Officials explain ‘dead pool’ and how to stop it in #LakeMead — The Las Vegas Sun #ColoradoRiver #COriver #aridification

Intake #1 exposed. Photo credit: SNWA

Click the link to read the article on the Las Vegas Sun website (Jessica Hill). Here’s an excerpt:

Dead pool is when the water level would get so low in a reservoir that a dam would no longer be able to produce hydropower or deliver water downstream. It’s been a subject of concern for Lake Powell and Lake Mead, which are on the Colorado River and deliver water to more than 36 million people in seven states as well as Mexico. Lake Mead would reach dead pool if the water level dropped to 895 feet, said Patti Aaron, public affairs officer for the U.S. Bureau of Reclamation’s Lower Colorado Basin Region. As of Wednesday, the level of Lake Mead is 1,049.65 feet, she said.

“We’re not in danger of hitting dead pool,” Aaron said. “It’s not an imminent problem. It’s not something that’s going to happen tomorrow, and it’s something we don’t think is going to happen at all. We would take every action to not have that happen.”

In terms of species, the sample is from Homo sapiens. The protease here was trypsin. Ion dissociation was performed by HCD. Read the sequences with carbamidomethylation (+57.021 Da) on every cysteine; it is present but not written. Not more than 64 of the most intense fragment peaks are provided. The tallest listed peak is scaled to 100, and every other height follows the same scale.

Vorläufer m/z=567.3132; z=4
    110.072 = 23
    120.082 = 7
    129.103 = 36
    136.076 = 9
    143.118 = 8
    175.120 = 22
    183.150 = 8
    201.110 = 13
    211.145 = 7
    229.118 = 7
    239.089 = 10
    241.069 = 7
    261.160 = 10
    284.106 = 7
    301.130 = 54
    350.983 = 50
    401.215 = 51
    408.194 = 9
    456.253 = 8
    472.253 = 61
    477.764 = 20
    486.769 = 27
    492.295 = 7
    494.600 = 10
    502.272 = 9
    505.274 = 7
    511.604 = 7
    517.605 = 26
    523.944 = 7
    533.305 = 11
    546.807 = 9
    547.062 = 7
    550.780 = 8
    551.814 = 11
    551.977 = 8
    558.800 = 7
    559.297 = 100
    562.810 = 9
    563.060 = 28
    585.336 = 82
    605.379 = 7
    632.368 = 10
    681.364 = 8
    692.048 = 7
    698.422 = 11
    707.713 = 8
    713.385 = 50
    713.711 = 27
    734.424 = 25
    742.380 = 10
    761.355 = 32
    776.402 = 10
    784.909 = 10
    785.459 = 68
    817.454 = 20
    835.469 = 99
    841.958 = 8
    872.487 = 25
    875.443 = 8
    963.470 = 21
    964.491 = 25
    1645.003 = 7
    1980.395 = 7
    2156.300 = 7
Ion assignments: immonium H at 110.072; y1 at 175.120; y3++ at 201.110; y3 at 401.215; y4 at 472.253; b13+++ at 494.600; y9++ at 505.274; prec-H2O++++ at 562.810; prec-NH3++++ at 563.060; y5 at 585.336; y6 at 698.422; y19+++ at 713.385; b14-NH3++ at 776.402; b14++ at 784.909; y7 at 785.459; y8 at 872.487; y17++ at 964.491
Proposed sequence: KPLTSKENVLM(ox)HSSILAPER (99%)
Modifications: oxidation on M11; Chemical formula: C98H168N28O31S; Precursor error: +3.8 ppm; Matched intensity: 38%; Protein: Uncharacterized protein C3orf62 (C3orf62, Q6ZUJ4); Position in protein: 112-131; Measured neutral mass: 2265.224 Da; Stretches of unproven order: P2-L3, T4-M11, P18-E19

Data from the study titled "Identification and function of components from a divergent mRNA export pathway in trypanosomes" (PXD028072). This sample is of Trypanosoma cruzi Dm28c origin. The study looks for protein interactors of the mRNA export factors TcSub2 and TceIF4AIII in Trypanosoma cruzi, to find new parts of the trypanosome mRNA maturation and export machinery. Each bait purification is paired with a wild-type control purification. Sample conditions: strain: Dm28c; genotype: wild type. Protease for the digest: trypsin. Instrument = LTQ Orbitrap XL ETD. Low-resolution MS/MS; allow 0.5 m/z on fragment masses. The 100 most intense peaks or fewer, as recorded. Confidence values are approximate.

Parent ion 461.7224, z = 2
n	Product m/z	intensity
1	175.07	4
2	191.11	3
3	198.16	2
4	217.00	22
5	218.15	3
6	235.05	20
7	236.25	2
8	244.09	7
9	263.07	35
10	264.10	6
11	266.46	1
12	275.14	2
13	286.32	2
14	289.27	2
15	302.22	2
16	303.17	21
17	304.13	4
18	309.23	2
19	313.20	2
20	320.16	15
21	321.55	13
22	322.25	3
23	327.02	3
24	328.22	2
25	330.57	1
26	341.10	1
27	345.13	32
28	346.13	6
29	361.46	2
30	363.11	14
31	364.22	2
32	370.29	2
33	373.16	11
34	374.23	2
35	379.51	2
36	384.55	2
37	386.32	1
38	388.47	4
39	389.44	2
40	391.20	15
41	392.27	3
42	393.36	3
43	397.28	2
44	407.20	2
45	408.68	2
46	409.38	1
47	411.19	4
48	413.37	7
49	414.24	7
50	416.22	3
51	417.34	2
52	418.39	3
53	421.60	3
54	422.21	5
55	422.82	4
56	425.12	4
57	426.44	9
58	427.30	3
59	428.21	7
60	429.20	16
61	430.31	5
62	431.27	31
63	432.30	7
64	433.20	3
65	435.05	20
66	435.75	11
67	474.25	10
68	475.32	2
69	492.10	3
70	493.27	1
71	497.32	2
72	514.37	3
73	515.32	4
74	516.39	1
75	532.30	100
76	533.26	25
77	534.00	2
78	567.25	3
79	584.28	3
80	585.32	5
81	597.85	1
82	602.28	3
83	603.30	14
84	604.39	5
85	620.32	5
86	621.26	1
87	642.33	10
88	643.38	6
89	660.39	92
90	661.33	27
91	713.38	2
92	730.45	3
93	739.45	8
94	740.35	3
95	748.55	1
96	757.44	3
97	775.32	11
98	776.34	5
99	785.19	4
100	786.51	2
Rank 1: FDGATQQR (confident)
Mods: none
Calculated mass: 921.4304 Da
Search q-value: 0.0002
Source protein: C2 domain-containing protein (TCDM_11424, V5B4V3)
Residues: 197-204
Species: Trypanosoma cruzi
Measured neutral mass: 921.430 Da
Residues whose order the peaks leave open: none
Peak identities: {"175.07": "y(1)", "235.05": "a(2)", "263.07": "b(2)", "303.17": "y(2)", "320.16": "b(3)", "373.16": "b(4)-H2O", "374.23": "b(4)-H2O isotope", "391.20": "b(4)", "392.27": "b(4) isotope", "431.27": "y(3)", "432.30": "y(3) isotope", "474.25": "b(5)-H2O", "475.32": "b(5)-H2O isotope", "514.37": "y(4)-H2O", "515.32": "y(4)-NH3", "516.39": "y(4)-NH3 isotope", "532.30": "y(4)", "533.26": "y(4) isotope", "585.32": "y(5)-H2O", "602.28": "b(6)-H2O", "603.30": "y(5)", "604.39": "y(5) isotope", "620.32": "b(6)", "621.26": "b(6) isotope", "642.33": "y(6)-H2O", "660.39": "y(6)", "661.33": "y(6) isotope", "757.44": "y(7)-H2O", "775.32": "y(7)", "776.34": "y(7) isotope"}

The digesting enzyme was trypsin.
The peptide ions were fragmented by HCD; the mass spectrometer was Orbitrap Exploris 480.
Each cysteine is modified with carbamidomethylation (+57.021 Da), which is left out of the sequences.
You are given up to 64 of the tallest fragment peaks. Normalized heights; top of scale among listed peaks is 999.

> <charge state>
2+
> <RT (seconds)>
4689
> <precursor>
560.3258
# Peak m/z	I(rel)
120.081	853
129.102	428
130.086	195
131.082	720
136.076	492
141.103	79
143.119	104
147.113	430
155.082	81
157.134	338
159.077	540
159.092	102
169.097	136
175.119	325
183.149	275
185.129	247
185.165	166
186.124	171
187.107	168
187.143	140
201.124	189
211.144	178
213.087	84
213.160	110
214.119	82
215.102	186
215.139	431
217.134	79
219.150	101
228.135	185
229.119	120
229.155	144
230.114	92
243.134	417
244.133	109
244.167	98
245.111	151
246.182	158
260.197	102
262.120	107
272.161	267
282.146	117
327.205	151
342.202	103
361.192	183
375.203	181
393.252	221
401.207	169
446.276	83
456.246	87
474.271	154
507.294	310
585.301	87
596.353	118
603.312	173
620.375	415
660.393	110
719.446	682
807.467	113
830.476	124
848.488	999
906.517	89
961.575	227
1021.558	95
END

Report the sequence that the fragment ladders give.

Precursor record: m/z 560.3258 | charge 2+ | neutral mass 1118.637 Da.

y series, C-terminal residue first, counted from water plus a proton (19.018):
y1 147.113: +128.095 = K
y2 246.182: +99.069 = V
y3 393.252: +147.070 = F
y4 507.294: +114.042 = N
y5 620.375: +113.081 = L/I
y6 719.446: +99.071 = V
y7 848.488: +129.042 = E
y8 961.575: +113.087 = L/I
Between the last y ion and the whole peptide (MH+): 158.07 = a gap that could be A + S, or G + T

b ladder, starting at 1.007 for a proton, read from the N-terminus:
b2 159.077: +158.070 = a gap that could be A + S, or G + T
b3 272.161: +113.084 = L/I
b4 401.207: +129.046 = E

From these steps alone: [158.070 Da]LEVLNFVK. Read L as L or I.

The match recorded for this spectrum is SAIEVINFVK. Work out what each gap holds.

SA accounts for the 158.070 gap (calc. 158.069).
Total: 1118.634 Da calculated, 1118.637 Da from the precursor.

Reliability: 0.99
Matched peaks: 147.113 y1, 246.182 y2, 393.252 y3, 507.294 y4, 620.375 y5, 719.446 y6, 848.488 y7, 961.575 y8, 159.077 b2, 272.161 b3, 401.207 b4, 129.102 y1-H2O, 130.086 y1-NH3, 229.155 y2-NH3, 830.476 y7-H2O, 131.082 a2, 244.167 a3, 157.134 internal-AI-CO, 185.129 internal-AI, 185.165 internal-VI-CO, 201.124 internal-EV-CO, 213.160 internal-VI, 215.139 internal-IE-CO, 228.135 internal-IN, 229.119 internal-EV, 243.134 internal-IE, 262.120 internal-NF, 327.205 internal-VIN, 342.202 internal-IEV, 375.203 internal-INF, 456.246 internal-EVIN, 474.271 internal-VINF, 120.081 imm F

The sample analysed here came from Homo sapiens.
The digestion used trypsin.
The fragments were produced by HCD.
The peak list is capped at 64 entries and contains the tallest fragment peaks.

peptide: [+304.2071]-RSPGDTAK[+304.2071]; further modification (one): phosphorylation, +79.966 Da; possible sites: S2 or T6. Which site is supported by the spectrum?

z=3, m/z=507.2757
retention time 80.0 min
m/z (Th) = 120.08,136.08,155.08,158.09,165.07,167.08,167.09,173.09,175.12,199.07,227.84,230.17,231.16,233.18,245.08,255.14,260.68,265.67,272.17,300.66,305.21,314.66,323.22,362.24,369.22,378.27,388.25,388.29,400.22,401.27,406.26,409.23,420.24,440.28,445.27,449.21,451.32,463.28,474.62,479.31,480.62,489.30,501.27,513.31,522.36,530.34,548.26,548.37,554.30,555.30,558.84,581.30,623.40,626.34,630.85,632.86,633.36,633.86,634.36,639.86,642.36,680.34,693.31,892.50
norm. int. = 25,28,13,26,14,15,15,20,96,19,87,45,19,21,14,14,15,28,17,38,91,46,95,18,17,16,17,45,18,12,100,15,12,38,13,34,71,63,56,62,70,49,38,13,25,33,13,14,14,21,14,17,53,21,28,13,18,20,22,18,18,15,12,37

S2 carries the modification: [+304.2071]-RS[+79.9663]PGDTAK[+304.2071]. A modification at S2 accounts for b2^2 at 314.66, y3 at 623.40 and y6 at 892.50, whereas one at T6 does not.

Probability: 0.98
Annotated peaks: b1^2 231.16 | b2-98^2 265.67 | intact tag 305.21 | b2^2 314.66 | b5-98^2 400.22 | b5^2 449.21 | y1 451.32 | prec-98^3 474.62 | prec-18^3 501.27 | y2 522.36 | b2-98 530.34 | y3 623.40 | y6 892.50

Aaron said there were two ways to help Lake Mead: One is better hydrology and more snow melt from the mountains running off into the Colorado, but that’s not in anyone’s control. The second way is through conservation by the Lower Basin states — Nevada, Arizona and California, Aaron said, “leaving water instead of taking it.”

The Bureau of Reclamation is working with its partners in funding different pilot projects and studies to conserve water, she said. Projects include lining canals so they’re not losing water due to seepage, and desalination techniques.

“There’s a finite amount of water,” Aaron said, “so we have to look at things like desalination and augmentation.”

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